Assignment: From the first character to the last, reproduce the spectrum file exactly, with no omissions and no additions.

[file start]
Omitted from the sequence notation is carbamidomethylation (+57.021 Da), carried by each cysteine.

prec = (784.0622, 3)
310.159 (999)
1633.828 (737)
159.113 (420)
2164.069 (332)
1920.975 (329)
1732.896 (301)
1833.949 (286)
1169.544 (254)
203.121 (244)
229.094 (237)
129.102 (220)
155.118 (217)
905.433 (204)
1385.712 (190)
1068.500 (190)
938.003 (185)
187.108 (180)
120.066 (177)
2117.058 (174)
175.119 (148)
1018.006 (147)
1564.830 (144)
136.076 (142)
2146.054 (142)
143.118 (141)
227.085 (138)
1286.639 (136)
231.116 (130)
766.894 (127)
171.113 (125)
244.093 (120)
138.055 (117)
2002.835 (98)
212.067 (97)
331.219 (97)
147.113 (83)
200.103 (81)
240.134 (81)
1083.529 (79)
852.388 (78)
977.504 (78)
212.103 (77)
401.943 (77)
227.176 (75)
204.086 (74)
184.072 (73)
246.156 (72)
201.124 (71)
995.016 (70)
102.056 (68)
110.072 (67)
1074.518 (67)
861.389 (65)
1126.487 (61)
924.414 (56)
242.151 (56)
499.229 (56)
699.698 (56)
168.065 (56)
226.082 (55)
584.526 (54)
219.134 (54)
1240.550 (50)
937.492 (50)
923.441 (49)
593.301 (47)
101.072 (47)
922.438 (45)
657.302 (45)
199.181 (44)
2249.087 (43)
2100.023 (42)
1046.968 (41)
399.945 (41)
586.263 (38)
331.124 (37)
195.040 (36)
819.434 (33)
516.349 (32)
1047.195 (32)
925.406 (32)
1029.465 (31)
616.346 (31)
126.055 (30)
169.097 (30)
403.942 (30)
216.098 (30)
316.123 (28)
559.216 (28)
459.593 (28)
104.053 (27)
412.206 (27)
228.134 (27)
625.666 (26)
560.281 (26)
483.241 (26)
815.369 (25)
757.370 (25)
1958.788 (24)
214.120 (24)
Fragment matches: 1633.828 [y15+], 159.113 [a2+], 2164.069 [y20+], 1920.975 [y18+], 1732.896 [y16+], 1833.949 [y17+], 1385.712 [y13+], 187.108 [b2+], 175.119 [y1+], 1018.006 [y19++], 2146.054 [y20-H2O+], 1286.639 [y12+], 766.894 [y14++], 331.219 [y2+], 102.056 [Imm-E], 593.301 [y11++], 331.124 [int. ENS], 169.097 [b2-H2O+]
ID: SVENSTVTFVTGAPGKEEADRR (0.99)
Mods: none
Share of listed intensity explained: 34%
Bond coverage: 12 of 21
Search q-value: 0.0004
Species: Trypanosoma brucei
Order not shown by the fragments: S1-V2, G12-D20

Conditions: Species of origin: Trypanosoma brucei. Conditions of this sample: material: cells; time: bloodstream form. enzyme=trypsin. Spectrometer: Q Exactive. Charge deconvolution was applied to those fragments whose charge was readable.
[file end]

Omitted from the sequence notation is carbamidomethylation (+57.021 Da), carried by each cysteine.

prec = (784.0622, 3)
310.159 (999)
1633.828 (737)
159.113 (420)
2164.069 (332)
1920.975 (329)
1732.896 (301)
1833.949 (286)
1169.544 (254)
203.121 (244)
229.094 (237)
129.102 (220)
155.118 (217)
905.433 (204)
1385.712 (190)
1068.500 (190)
938.003 (185)
187.108 (180)
120.066 (177)
2117.058 (174)
175.119 (148)
1018.006 (147)
1564.830 (144)
136.076 (142)
2146.054 (142)
143.118 (141)
227.085 (138)
1286.639 (136)
231.116 (130)
766.894 (127)
171.113 (125)
244.093 (120)
138.055 (117)
2002.835 (98)
212.067 (97)
331.219 (97)
147.113 (83)
200.103 (81)
240.134 (81)
1083.529 (79)
852.388 (78)
977.504 (78)
212.103 (77)
401.943 (77)
227.176 (75)
204.086 (74)
184.072 (73)
246.156 (72)
201.124 (71)
995.016 (70)
102.056 (68)
110.072 (67)
1074.518 (67)
861.389 (65)
1126.487 (61)
924.414 (56)
242.151 (56)
499.229 (56)
699.698 (56)
168.065 (56)
226.082 (55)
584.526 (54)
219.134 (54)
1240.550 (50)
937.492 (50)
923.441 (49)
593.301 (47)
101.072 (47)
922.438 (45)
657.302 (45)
199.181 (44)
2249.087 (43)
2100.023 (42)
1046.968 (41)
399.945 (41)
586.263 (38)
331.124 (37)
195.040 (36)
819.434 (33)
516.349 (32)
1047.195 (32)
925.406 (32)
1029.465 (31)
616.346 (31)
126.055 (30)
169.097 (30)
403.942 (30)
216.098 (30)
316.123 (28)
559.216 (28)
459.593 (28)
104.053 (27)
412.206 (27)
228.134 (27)
625.666 (26)
560.281 (26)
483.241 (26)
815.369 (25)
757.370 (25)
1958.788 (24)
214.120 (24)
Fragment matches: 1633.828 [y15+], 159.113 [a2+], 2164.069 [y20+], 1920.975 [y18+], 1732.896 [y16+], 1833.949 [y17+], 1385.712 [y13+], 187.108 [b2+], 175.119 [y1+], 1018.006 [y19++], 2146.054 [y20-H2O+], 1286.639 [y12+], 766.894 [y14++], 331.219 [y2+], 102.056 [Imm-E], 593.301 [y11++], 331.124 [int. ENS], 169.097 [b2-H2O+]
ID: SVENSTVTFVTGAPGKEEADRR (0.99)
Mods: none
Share of listed intensity explained: 34%
Bond coverage: 12 of 21
Search q-value: 0.0004
Species: Trypanosoma brucei
Order not shown by the fragments: S1-V2, G12-D20

Conditions: Species of origin: Trypanosoma brucei. Conditions of this sample: material: cells; time: bloodstream form. enzyme=trypsin. Spectrometer: Q Exactive. Charge deconvolution was applied to those fragments whose charge was readable.